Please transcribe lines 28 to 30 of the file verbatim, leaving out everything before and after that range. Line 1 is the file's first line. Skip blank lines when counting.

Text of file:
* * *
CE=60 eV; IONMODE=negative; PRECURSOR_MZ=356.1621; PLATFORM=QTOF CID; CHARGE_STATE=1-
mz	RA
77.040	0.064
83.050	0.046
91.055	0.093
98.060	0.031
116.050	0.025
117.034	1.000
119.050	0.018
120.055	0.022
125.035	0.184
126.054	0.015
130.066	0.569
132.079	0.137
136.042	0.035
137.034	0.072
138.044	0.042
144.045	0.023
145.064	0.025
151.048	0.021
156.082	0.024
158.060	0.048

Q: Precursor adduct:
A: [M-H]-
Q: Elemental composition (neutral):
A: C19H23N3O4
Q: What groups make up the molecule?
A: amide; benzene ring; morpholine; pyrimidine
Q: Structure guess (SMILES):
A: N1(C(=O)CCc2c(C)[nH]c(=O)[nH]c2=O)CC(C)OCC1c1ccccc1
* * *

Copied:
A: amide; benzene ring; morpholine; pyrimidine
Q: Structure guess (SMILES):
A: N1(C(=O)CCc2c(C)[nH]c(=O)[nH]c2=O)CC(C)OCC1c1ccccc1